Not matching your Dad is - well, very sensitive.

                    When you look at your FamilyFinder matches, you try to identify relatives, find common ancestors.

                    Here is a link to a very useful tool:
                    It helps you to estimate where approximately a person could be in the family tree.
                    In general: big numbers - close relatives.

                    But you probably wish to see your sister's results first.


                    • #11
                      So can I just be absolutely clear about these results.... we should 100% appear in each other’s family finder?


                      • #12
                        Originally posted by vwaddell View Post
                        So can I just be absolutely clear about these results.... we should 100% appear in each other’s family finder?
                        Yes and FF should show a father-daughter match between you. Also you will match on essentially the full length of all 23 chromosomes.

                        While a mix-up in data or technical problems might be the cause of the problem, that very rarely happens.

                        I am sorry to be the bearer of news which you did not expect to hear, but it is likely that you have a different biological father.


                        • #13
                          Ohhhh right.... that does put the cat amongst the pigeons....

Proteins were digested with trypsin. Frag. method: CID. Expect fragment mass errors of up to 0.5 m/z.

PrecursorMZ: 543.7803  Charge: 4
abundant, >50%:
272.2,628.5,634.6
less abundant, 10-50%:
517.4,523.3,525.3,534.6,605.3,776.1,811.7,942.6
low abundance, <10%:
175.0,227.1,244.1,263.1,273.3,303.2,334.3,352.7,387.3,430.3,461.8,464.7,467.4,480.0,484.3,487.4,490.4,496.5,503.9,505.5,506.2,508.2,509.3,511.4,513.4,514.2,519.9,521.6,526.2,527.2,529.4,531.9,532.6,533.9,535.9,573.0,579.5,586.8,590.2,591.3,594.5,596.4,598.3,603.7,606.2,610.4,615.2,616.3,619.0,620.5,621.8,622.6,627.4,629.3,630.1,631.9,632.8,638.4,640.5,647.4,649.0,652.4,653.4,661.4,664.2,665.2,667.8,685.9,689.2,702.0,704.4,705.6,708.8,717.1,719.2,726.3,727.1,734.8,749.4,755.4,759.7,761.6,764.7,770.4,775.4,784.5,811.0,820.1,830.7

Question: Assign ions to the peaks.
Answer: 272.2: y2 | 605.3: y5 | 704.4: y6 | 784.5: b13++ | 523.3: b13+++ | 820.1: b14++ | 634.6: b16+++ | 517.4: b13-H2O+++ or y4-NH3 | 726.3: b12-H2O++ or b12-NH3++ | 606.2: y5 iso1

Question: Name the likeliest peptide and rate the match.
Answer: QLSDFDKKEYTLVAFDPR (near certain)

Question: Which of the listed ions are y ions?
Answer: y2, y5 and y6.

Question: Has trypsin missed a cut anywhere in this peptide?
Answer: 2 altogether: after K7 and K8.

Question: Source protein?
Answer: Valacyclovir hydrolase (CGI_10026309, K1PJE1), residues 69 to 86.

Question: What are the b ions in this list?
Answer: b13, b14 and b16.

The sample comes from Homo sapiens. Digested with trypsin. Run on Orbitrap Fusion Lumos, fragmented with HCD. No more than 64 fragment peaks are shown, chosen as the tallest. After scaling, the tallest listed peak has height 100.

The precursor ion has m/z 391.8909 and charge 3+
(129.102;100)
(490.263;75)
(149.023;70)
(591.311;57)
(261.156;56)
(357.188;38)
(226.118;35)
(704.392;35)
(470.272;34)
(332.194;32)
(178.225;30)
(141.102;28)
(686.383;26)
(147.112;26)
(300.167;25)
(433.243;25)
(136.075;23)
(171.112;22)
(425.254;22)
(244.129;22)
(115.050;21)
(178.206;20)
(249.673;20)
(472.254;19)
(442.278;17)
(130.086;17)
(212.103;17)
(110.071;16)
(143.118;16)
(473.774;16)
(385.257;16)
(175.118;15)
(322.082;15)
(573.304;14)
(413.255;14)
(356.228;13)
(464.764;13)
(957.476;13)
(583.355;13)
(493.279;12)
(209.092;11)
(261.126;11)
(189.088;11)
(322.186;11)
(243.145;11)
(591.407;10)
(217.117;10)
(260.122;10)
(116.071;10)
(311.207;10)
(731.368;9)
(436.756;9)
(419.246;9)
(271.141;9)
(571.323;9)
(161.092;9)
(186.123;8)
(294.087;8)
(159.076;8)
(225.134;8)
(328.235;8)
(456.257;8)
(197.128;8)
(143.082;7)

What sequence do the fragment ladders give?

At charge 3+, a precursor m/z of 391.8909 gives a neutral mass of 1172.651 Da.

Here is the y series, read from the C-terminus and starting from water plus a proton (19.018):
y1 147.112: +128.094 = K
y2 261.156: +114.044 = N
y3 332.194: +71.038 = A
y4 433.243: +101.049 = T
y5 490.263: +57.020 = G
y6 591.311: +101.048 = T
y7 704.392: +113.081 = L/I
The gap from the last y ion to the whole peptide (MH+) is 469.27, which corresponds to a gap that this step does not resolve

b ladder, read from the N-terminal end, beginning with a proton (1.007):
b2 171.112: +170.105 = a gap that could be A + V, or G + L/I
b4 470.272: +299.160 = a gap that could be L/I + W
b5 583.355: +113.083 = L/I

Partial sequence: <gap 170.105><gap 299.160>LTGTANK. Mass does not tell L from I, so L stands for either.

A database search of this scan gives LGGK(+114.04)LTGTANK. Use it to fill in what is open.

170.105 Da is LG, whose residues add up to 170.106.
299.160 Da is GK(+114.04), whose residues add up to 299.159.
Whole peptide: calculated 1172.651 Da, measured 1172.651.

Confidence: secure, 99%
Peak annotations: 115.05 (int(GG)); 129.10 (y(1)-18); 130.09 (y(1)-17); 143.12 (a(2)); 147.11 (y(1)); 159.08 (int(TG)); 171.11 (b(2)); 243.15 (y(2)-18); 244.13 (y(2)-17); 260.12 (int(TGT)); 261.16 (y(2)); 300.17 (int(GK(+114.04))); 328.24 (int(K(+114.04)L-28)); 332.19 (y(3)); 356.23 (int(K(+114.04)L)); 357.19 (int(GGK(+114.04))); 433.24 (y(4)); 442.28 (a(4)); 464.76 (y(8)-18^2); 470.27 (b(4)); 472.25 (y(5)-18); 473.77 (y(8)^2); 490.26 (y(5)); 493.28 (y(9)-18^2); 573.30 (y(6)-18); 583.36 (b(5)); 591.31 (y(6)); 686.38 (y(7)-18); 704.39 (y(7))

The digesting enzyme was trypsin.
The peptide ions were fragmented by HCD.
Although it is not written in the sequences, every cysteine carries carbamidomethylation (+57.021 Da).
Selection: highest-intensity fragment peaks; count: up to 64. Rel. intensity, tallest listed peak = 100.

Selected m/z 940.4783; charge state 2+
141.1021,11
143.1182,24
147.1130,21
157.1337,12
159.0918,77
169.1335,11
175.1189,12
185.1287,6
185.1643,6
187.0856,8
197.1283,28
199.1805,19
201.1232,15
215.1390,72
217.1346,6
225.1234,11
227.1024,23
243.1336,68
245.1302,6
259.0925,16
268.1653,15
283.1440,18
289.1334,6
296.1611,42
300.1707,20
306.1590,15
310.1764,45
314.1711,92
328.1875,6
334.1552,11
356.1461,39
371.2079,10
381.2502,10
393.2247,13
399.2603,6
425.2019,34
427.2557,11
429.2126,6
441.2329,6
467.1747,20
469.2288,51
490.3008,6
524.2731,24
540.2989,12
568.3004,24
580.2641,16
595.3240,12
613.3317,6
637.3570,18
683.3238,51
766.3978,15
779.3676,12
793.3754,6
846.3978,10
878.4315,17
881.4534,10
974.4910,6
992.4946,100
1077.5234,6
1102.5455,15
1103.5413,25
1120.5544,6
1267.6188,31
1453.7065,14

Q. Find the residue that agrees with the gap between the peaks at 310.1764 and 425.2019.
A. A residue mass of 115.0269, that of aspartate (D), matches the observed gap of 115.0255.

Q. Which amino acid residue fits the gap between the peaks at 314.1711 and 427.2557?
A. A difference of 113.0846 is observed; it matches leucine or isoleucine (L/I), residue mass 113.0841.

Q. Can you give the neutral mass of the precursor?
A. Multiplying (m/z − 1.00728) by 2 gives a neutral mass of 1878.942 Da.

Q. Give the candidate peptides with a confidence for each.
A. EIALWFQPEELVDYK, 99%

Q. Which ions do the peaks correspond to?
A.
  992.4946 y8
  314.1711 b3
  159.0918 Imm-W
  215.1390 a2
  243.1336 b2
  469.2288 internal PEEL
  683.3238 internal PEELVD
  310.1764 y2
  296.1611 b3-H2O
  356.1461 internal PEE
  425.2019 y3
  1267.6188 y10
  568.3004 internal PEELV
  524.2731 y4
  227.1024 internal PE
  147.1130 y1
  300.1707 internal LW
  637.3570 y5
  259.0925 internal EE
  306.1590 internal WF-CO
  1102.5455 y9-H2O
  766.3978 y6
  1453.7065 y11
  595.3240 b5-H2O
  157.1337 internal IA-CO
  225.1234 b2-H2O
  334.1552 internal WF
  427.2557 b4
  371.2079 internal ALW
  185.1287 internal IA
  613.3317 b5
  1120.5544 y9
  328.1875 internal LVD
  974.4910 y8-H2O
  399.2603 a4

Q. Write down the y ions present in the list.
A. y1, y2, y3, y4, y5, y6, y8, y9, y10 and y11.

• #14
                            Is there a protocol for asking FTdna to “double check” our results?


                            • #15
                              Originally posted by vwaddell View Post
                              Is there a protocol for asking FTdna to “double check” our results?
                              You can have them retest your kit, his kit or both kits, but they will charge for each retest. If they get different results on the retest they 'may' refund the retest charge on that kit. I'm not sure of the current policy.

                              I'd start by testing your sister. Place an order for a new Family Finder test now while the test are on sale. If your sister won't use it maybe you have a close relative of your father who will use it.

                              If your sister does test it will be interesting to see if she matches you as a full sister or a half sister and if she matches your father. Her results should tell you a lot.